We cannot in this article further discuss D'Annunzio's achievement in imaginative drama, nor his work in this respect as compared with that of Arrigo Boito, Felice Cavallotti, Severino Ferrari, Cossa, and above all Giuseppe Giacosa. But the drift of the most authoritative opinion, foreign and native, is that D'Annunzio has revealed no compelling genius, perhaps not even a genuine talent, for the drama, except as a form of literary expression. All the faults and shortcomings of this perplexing writer are of a nature to render nugatory his ambition to become "the Wagner of the drama." His latest effort, "Francesca da Rimini," has signally failed on the stage; but its beauty and charm, and above all its vividness, are brought out by perusal in book form. The drama, moreover, should be read as the first of the "Malatesta" trilogy. The author has practically finished the second of the series, "Parisina"; and is now at work upon the third, "Sigis. mundo Malatesta."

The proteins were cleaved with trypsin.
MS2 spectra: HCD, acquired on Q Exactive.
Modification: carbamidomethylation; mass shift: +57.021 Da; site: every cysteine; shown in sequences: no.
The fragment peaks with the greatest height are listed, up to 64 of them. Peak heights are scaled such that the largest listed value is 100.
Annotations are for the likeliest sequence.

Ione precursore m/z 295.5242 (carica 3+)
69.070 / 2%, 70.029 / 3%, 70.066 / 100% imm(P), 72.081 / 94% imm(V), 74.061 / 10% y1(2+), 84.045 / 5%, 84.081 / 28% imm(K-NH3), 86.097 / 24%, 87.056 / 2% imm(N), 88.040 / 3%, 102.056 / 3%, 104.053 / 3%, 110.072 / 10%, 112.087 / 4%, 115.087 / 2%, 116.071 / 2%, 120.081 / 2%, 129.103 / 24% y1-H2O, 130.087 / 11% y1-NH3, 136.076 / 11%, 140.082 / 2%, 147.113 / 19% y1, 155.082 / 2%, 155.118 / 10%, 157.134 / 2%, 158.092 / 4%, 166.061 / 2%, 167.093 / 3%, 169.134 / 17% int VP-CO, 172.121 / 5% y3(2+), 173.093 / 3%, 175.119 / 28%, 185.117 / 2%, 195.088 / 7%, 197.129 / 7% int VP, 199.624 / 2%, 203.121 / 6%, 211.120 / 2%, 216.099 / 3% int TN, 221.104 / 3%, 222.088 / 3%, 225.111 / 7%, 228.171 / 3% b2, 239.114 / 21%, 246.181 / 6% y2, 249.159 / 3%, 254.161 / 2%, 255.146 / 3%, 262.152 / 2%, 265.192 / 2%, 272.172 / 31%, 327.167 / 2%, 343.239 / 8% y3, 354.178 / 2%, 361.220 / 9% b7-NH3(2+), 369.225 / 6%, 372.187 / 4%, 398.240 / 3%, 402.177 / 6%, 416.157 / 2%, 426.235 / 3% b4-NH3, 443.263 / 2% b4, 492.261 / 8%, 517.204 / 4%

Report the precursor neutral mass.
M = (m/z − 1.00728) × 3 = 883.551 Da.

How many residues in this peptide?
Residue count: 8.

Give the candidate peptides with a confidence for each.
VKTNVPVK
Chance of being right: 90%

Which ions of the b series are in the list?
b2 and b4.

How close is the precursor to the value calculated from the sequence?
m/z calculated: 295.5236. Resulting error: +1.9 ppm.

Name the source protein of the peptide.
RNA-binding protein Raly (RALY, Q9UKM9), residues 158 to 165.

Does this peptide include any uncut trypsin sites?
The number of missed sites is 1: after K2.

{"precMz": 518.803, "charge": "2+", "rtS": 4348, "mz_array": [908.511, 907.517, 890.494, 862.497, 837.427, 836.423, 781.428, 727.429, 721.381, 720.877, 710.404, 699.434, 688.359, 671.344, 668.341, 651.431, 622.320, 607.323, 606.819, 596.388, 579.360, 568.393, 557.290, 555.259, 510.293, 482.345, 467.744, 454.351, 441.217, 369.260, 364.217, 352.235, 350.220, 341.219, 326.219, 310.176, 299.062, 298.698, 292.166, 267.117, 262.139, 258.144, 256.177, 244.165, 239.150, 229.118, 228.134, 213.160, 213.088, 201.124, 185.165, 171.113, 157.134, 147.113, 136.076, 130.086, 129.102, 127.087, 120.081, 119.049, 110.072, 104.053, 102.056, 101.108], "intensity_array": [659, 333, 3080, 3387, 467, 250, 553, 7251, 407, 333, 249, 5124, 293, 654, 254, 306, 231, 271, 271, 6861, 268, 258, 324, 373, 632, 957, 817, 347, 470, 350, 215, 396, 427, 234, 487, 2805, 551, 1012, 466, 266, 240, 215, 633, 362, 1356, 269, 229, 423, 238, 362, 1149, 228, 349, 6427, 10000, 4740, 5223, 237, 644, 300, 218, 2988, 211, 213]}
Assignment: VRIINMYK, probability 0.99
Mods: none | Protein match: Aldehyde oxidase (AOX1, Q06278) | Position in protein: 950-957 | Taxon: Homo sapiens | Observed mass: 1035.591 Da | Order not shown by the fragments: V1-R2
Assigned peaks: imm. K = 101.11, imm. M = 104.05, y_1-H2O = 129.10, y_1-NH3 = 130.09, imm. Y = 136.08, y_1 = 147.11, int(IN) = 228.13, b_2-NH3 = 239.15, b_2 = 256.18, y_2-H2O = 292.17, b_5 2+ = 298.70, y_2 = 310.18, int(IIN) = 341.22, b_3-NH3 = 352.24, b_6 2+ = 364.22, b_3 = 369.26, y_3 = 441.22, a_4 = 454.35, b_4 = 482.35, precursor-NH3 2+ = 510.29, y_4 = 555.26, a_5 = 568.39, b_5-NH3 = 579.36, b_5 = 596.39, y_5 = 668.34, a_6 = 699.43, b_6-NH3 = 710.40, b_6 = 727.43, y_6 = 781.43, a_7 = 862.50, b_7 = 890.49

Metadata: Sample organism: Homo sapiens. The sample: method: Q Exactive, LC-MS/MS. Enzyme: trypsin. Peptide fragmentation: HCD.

The close of the nineteenth and the dawn of the twentieth century were not wholly engrossed by "the Deputy for Beauty"-to adopt M. de Vogüé's phrase and the D'Annunzieggianti,“ though his fame was enhanced by the furore which followed the publication of "Il Fuoco"; by the announcement of the long-expected volume of mature verse, "Laudi del Cielo, del Mare, della Terra, e degli Eroi," and of the forthcoming "Francesca da Rimini"; by the public readings and actual publication of the first instalment of the lyrical epic, "La Canzone di Garibaldi." An important new book, besides a volume
Notably Domenico Tumiati, Antonio della Porta, Angelo Orvieto, Diego Angell, Angelo Conti.